The Tora Coastal Walk — still going strong

One of the earliest of New Zealand's private farm walks — the Tora Coastal Walk — is still as popular as ever. Only about two hours drive from Wellington, it's a grand combination of sheep-dotted hills, ridge-tops with splendid views, gullies of native bush, a winding river valley and a black­-sand coast.

Accommodation is as varied as the scenery — first night in Whakapata Cottage on the Elworthy farm, hosts: Kiri and James Elworthy; second night in purpose-built Stony Bay Lodge on the coast, hosts: Amanda and Simon Bargh; and the third night in converted shearers' quarters, hosts: Jenny and Chris Bargh.

Luggage is transported for you and food is provided — lots of local produce, home-cooked and home-caught if you're lucky, as we were when we did the walk not long after it started in 1995.

There were five of us. Jane Elworthy (it was her brainchild) greeted us on our arrival so I'm delighted to see it's still in the family with her daughter-in-law Kiri now organising the walk. Jane gave us info sheets with background information and only one strict rule — leave gates as you find them!

I remember how fascinated we townies were to see aspects of back­country life, like a horseman and his dogs mustering cattle along a valley, and to explore the almost-ghost town of Tora, with abandoned school and desolate homestead.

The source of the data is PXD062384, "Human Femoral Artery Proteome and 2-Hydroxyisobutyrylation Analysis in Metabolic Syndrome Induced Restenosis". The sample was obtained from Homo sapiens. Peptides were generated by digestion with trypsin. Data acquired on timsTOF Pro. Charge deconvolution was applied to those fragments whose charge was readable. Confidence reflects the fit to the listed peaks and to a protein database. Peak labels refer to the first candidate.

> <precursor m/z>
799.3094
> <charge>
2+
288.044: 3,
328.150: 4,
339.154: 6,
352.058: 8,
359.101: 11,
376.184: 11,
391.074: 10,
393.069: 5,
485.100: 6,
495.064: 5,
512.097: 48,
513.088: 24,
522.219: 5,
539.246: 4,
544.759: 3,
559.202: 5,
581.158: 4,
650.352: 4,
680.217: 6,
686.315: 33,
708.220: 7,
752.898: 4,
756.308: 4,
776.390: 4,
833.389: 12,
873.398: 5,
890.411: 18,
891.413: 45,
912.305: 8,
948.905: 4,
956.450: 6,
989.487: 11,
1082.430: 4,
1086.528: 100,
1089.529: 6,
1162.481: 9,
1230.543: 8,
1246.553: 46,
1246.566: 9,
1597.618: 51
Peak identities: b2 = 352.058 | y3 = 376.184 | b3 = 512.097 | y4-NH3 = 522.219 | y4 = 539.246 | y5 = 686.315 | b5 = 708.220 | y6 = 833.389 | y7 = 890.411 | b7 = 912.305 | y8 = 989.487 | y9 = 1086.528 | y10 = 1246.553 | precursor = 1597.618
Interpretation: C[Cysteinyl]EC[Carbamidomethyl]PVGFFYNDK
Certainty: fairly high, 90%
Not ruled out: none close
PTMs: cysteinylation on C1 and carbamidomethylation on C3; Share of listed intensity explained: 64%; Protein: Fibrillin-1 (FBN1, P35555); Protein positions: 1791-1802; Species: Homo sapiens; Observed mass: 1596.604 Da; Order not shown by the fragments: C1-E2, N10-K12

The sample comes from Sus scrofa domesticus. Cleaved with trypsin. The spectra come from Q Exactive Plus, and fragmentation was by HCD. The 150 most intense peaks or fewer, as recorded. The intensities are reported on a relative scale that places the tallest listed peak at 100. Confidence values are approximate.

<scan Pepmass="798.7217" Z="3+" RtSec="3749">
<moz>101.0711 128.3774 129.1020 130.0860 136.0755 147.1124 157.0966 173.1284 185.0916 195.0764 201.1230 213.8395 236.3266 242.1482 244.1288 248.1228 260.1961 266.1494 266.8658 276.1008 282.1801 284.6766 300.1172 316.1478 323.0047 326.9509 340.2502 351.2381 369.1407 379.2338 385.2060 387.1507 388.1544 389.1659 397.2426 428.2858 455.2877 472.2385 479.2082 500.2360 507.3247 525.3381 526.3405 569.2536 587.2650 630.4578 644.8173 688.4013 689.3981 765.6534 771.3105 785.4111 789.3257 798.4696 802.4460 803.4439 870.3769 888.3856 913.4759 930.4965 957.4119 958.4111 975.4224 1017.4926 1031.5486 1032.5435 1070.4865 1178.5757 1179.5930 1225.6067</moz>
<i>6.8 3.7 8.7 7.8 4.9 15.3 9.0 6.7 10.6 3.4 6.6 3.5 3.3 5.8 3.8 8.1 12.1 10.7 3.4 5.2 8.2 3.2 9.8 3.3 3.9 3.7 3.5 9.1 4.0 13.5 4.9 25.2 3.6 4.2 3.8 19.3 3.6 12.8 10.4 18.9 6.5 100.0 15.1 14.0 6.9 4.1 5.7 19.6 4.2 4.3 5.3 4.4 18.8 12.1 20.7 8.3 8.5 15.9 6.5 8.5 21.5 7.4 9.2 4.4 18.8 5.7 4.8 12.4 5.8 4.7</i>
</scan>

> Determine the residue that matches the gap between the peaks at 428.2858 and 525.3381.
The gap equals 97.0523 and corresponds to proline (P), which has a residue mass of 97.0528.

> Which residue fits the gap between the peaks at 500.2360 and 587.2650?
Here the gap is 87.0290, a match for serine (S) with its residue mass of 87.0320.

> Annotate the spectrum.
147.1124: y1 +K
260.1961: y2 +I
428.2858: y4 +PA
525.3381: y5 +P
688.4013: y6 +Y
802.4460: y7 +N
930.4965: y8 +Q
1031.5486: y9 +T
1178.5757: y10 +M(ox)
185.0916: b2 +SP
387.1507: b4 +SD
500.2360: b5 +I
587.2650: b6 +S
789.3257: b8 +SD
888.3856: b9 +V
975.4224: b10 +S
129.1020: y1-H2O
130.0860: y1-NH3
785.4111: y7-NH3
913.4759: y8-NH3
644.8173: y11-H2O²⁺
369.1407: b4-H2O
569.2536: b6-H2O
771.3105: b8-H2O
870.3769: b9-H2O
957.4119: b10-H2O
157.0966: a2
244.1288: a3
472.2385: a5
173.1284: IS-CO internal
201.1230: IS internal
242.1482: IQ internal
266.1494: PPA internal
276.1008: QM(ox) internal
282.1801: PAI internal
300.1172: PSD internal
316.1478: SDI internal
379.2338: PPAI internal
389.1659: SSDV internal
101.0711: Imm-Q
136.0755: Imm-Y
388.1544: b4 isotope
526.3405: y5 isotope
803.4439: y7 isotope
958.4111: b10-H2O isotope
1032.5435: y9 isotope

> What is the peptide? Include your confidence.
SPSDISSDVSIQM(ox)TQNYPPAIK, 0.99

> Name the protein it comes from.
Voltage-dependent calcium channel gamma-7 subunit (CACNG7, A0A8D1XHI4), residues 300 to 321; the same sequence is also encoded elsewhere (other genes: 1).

I also recall how exhausting I found that first day (to a lesser extent, Day 3) — up and down endless hills, following white markers that could be a splash of paint on fenceposts or gates. We saw the wind turbines at Haunui — newish technology back then. Their German engineers inscribed each with their names — there can't be many windmills in New Zealand called Hermann.

Bush in the gullies gave relief from the heat — especially Tora Bush with its nikau palms, lancewood, kanuka, rangiora and five-flnger.

In between the hilly first and third days was the short flat coastal walk on Day 2. We watched the sea pounding the remains of the coal carrier Opua, wrecked nearly 100 years ago. Surfcasters planted their rods along the beach then lounged in chairs beside them.

Country hospitality and stunning scenery — what a great break from city life!

The website is a comprehensive website with full details of every aspect of the walk, which costs $50S per person.

— Judith Doyle, Bay View newsletter 70, November 2017